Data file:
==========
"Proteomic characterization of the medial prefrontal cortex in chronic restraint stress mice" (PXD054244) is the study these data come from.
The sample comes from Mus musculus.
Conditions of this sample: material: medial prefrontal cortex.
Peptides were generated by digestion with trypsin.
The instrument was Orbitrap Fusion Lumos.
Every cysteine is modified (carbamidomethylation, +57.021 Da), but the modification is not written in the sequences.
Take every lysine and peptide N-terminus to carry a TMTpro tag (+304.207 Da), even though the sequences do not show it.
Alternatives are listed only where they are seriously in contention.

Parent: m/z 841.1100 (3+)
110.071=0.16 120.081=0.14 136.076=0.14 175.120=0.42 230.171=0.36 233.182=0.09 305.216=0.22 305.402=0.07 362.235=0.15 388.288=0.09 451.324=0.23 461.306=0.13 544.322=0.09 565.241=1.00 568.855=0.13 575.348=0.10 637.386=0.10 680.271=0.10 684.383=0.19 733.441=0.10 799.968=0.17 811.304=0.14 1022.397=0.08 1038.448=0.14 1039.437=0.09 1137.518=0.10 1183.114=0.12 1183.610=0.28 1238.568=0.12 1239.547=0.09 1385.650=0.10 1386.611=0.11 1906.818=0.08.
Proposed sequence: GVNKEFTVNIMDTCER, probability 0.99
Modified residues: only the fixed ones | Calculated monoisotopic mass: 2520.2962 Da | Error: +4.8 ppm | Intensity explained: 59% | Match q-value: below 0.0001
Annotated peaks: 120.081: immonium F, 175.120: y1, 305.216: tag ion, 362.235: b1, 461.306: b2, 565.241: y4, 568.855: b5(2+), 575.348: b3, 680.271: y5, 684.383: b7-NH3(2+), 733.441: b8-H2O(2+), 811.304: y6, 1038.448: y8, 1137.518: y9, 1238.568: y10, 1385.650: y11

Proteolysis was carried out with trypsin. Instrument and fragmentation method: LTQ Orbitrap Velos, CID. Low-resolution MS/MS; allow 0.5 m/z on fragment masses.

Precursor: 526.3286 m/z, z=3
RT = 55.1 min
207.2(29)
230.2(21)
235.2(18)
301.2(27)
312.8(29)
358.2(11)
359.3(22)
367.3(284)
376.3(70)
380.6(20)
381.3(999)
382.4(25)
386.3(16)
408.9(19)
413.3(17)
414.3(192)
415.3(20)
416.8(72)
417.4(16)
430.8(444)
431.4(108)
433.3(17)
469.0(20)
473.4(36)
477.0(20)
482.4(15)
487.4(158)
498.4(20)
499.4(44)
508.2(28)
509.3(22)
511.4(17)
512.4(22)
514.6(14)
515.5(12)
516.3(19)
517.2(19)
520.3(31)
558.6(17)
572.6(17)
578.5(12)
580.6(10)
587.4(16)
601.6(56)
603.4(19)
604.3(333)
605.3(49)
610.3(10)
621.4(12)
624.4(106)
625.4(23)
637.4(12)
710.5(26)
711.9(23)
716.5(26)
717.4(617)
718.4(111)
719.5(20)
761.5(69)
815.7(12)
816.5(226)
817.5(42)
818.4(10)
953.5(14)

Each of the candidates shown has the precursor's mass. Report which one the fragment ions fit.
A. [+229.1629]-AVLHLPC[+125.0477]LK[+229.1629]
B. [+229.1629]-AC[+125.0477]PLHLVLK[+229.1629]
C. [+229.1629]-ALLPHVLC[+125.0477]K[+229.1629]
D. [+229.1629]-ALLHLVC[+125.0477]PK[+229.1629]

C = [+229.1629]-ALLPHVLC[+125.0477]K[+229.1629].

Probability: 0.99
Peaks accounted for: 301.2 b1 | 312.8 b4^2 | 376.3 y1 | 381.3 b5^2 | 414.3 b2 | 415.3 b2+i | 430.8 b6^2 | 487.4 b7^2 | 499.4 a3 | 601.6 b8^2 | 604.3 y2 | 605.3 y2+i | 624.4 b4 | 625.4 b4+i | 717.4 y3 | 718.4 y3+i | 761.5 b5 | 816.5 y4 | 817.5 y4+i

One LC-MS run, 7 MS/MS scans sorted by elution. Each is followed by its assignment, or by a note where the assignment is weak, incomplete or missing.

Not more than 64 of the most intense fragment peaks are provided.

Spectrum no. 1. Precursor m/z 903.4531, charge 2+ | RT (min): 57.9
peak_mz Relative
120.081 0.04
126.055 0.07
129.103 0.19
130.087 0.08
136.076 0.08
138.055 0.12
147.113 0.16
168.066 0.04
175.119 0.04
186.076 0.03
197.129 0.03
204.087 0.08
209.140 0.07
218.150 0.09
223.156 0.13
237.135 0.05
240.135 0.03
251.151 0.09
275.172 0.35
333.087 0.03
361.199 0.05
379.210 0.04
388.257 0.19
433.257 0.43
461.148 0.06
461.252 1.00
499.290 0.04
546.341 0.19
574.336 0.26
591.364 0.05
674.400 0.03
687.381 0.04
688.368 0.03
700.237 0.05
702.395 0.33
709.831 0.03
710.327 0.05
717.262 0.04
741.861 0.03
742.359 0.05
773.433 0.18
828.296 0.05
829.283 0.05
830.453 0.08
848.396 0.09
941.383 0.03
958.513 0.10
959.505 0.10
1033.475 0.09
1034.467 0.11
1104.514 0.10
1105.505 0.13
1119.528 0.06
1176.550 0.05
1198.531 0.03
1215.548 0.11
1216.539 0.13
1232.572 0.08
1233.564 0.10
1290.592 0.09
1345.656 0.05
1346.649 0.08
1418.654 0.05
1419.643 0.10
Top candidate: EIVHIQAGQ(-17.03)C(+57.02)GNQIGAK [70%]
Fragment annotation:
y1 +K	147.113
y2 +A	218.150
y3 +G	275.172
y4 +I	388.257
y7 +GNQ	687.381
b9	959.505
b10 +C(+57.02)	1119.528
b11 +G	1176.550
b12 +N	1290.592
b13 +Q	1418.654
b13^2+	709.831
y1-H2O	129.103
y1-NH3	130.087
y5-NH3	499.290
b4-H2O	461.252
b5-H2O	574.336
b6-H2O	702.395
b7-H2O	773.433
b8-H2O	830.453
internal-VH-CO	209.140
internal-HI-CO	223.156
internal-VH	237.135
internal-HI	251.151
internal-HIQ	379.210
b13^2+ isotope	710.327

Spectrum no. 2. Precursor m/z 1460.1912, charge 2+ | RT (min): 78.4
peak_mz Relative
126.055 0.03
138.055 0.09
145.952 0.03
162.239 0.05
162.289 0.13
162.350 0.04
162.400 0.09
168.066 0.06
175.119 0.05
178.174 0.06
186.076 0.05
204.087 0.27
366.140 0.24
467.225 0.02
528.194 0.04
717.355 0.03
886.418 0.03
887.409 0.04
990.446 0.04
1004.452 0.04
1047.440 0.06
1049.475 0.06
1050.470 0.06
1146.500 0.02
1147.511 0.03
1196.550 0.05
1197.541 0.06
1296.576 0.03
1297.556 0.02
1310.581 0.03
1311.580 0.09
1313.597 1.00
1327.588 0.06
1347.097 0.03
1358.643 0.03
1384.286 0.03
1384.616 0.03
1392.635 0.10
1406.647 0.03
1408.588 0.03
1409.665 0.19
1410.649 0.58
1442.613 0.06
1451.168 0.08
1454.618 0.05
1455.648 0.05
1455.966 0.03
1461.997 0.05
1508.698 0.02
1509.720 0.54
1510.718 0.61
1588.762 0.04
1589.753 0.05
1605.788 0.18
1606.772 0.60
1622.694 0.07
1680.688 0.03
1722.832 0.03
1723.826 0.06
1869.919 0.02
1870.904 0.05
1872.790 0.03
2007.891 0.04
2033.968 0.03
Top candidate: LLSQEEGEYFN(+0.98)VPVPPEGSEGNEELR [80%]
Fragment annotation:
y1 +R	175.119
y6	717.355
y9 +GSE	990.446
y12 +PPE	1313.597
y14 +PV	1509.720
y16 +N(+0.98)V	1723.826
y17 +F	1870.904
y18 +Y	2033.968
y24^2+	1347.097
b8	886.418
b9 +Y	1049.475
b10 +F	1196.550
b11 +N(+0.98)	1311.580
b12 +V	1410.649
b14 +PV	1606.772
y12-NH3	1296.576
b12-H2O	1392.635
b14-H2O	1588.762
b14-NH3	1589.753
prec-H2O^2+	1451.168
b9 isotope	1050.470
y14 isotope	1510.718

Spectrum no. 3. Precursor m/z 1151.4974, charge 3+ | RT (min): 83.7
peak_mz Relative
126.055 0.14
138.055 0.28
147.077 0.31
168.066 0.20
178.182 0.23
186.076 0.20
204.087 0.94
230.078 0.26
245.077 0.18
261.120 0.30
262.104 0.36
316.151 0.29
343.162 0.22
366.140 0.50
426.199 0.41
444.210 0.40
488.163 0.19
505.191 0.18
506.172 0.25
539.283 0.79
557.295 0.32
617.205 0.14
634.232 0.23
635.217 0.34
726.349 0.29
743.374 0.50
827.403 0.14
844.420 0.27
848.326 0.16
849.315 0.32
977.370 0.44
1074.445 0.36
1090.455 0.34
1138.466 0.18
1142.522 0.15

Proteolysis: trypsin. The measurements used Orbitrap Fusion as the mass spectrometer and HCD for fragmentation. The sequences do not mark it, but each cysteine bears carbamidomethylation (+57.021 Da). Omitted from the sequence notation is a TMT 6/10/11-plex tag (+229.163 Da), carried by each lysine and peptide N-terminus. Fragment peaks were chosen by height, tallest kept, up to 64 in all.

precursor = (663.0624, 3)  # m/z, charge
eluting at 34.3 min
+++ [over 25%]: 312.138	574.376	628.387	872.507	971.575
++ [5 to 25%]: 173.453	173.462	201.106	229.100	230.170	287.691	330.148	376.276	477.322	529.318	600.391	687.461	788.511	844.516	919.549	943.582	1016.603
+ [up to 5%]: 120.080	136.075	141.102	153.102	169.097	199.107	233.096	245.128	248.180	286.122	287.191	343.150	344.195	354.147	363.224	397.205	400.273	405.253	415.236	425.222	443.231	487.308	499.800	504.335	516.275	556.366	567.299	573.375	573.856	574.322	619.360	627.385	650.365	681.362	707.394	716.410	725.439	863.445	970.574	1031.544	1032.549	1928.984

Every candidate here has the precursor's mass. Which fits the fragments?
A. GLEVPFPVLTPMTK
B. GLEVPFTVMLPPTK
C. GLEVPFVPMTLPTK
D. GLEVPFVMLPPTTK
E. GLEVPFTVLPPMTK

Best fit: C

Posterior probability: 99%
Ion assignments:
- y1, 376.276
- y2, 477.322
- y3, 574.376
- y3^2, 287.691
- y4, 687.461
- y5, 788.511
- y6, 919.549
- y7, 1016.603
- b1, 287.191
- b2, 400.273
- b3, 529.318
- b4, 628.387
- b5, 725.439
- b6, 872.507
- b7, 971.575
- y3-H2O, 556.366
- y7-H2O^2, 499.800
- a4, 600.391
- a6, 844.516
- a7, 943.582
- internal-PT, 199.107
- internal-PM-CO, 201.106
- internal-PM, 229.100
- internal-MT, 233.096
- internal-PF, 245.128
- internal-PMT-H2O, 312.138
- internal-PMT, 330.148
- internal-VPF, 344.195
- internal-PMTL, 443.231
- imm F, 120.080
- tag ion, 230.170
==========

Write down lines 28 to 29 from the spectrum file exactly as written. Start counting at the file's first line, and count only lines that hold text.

382.4(25)
386.3(16)